“The Olifants River Bridge uses an ancient structural form in an innovative way, making use of modern materials and analysis techniques to provide an aesthetically pleasing structure,” – Hennie Niehaus, Aurecon Technical Director.
The N7 in the Western Cape is an important route providing an economic link between South Africa and Namibia for tourism and freight. The existing bridge had limited structural capacity which could not deal with increasing traffic loads.
In 2013, Aurecon was appointed by the South African National Roads Agency (SANRAL) to improve the Olifants River Bridge crossing and associated works on National Route 7 Section 4 (km 47.1 to 48.9). After extensive investigation on the structural capacity of the existing bridge, the team concluded that the only option to improve the service level of the road was to provide a new structure next to the existing bridge.
The existing Olifants Bridge, adjacent to the proposed new bridge, was a major influence on the conceptual design of the new structure. Due to aesthetics and hydraulic reasons, a similar arch type structure was chosen. The deck type that was found to be the most efficient was a twin spine beam. Instead of the wall type piers on the existing bridge, two columns, one beneath each spine beam, were proposed. On the arch portion of the bridge, the columns are supported on a twin arch structure, connected with cross beams at each pier.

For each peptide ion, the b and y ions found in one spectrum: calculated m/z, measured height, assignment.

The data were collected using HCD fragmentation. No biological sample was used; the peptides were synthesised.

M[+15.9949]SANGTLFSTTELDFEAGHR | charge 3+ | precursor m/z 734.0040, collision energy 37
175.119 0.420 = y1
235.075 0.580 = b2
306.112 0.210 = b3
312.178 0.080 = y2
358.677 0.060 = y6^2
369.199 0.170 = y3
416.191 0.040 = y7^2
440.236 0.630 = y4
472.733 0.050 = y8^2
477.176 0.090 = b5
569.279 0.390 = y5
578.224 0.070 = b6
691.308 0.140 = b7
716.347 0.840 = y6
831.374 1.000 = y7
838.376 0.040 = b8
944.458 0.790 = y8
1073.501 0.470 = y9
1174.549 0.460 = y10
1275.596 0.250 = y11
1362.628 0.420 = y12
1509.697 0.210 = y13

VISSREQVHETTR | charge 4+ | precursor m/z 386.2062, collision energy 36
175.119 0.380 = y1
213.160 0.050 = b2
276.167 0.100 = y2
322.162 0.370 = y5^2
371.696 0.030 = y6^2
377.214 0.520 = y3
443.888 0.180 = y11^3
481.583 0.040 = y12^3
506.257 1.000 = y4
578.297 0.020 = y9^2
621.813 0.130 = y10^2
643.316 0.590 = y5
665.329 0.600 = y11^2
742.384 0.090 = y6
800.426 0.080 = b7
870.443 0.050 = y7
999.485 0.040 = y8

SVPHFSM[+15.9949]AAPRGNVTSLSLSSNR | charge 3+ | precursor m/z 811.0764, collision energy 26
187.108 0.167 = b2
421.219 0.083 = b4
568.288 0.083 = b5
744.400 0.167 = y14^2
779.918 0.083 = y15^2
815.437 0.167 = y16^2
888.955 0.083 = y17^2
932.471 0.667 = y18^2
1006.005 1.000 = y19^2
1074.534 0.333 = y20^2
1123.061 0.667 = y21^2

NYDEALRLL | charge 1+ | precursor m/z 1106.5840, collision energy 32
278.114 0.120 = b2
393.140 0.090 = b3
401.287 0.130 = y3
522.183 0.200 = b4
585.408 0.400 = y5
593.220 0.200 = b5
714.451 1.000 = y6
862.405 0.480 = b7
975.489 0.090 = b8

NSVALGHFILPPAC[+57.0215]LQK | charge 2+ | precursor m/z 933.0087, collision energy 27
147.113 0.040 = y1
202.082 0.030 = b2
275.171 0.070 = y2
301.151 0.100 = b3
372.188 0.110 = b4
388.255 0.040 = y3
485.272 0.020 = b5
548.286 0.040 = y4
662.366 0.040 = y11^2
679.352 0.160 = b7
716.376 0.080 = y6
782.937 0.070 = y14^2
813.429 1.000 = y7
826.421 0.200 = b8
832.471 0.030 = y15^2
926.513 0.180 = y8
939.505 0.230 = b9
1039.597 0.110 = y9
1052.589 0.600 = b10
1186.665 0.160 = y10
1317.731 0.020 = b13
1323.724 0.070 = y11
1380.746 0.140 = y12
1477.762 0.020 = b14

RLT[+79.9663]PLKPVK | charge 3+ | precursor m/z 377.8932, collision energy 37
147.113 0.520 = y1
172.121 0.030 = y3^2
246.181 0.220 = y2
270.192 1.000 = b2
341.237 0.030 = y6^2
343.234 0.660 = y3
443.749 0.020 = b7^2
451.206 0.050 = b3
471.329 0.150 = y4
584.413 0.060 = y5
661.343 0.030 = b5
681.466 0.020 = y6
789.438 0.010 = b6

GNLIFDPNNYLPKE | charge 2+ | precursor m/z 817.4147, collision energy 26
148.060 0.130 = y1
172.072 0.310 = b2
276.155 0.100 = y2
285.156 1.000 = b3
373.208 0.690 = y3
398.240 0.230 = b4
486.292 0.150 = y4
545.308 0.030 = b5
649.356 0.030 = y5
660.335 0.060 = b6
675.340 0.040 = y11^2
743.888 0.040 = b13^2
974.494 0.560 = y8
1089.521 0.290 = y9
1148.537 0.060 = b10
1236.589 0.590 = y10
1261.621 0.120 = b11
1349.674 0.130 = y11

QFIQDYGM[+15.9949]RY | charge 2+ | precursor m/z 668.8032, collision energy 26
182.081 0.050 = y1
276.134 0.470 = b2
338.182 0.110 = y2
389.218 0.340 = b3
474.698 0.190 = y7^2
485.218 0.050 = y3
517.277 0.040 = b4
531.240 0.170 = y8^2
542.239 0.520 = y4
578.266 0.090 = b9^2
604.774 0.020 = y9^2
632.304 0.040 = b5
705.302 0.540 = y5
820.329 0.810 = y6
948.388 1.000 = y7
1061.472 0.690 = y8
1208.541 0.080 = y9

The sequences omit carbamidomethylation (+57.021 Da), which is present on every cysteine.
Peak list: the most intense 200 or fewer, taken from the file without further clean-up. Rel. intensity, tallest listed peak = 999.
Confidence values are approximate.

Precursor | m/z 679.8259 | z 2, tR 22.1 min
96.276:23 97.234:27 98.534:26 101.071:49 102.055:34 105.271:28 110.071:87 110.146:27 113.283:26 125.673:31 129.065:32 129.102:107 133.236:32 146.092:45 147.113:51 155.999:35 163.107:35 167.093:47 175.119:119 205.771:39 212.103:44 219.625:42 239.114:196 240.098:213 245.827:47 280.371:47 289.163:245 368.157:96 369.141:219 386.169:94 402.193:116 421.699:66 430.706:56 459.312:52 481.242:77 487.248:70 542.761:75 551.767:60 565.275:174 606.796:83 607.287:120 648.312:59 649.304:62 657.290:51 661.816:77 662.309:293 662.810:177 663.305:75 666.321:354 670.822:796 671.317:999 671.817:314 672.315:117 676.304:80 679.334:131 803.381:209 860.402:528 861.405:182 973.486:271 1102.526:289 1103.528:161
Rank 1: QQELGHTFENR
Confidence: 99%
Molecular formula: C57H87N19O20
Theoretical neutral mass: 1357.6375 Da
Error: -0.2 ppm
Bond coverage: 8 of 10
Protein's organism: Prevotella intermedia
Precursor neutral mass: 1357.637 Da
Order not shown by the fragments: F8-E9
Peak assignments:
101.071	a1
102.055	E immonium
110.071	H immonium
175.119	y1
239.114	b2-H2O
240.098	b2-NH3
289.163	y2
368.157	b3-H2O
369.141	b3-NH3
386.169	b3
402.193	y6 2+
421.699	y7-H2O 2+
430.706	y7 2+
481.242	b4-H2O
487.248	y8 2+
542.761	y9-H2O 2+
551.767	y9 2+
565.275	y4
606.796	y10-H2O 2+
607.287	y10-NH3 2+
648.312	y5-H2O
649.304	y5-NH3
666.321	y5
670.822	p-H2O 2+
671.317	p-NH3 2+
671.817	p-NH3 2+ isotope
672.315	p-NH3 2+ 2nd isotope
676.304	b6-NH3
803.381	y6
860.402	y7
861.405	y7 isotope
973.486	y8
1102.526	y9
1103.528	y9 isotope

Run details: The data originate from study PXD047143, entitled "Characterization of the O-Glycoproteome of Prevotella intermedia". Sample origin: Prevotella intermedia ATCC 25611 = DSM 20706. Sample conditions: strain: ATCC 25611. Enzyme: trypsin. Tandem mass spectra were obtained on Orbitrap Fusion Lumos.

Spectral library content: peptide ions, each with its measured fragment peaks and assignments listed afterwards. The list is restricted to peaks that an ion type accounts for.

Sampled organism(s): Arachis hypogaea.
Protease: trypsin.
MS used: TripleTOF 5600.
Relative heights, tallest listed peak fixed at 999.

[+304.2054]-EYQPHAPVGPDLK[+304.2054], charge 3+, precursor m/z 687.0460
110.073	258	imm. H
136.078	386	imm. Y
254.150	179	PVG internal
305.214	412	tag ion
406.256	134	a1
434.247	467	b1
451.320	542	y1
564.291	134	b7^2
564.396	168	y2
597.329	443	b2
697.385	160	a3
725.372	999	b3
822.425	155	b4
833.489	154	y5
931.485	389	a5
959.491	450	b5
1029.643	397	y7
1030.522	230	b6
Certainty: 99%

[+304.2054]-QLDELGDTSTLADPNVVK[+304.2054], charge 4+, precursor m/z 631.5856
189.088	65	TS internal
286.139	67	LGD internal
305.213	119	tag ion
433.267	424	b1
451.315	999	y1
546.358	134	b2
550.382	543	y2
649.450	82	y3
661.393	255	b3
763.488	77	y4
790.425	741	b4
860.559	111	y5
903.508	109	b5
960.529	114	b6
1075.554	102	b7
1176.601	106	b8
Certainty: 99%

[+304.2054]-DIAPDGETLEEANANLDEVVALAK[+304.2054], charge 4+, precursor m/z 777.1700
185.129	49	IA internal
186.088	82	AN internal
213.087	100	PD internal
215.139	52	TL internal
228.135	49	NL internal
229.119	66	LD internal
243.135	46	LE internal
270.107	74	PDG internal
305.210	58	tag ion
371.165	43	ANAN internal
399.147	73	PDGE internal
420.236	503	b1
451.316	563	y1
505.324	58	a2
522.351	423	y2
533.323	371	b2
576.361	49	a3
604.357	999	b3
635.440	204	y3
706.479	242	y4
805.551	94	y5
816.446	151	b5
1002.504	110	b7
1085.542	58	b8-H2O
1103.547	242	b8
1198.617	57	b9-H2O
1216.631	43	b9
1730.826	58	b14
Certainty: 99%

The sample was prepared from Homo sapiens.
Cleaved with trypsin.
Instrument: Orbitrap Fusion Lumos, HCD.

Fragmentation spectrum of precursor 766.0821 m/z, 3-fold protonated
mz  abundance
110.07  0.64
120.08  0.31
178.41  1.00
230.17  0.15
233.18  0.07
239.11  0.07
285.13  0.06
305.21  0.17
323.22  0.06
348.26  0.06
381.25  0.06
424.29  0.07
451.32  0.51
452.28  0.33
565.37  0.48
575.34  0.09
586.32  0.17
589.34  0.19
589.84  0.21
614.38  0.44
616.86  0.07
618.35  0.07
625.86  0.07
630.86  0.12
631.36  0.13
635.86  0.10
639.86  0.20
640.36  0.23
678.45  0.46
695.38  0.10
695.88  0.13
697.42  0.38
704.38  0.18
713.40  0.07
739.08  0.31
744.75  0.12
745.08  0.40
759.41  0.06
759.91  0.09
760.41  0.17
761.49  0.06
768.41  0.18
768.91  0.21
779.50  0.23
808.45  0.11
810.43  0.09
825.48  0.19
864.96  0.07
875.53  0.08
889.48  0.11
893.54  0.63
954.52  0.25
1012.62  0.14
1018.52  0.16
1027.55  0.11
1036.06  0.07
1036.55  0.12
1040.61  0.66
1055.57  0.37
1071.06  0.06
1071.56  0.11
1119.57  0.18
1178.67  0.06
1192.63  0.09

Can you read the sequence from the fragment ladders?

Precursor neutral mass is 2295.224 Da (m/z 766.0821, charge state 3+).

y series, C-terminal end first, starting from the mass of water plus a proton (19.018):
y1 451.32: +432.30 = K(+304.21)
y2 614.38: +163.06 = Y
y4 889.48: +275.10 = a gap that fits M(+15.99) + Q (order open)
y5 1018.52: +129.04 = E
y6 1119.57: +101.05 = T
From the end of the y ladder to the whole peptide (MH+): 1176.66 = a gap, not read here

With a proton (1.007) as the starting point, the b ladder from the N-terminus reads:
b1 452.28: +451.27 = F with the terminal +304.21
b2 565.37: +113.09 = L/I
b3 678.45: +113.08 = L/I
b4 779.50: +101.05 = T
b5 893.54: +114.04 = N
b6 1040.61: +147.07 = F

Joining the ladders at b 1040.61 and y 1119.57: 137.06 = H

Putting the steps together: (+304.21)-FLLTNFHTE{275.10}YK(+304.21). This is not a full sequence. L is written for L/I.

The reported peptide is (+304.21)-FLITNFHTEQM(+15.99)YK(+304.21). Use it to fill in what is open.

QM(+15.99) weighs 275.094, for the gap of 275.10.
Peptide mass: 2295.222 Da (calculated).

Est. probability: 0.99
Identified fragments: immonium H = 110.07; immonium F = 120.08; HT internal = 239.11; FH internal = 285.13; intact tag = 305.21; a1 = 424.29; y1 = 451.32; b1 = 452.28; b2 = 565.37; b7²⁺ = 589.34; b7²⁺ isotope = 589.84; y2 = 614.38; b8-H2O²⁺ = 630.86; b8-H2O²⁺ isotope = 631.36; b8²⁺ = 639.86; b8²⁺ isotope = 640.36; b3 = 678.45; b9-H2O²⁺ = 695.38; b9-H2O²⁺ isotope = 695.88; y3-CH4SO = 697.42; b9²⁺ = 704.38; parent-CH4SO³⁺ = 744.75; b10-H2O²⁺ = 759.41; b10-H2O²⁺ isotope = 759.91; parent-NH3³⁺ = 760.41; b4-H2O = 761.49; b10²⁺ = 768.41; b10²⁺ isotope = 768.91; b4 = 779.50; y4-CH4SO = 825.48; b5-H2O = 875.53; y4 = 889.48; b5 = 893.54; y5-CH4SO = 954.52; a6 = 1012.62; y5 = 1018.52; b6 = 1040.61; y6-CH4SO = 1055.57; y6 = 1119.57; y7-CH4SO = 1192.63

High maintenance items such as expansion joints and bearings were reduced by providing a continuous deck and integral piers. Integral piers do, however, attract additional forces due to horizontal loads on the deck and bending in the arch. This meant that that two seemingly contradictory requirements had to be met when sizing the piers.
First, the piers had to be large enough to resist the vertical reactions and movements from the deck and secondly, be slender enough to avoid attracting large forces. For the tall piers that are supported on the ground this could be achieved because of their natural slenderness, but for the shorter piers that are supported on the arch, this was a near impossible task.
The solution to the problem was found by introducing a concrete hinge at the top of the short piers. This design change led to the stiffness being reduced by a factor of four and the design movements being significantly reduced.
The entire unskilled labour force was employed from the local community. Several skills training programmes over the duration of the project were conducted, leaving as many employable skilled people as possible for future projects. The project team also ensured that all environmental factors were carefully considered.
In June 2019, the project won a Fulton Award for Infrastructure projects up to R100 million in value. It also won Technical Excellence, Divisional (Structural) and People’s Choice awards at the Western Cape Regional Awards of the South African Institution of Civil Engineering (SAICE).
“The project was completed to high standards and to the client’s requirements. In spite of various changes in construction details in response to unexpected geotechnical conditions, the bridge was completed and handed over to the client as required in November 2018. This was only possible through the cooperation between the contractor, consultant and client,” says Hennie Niehaus.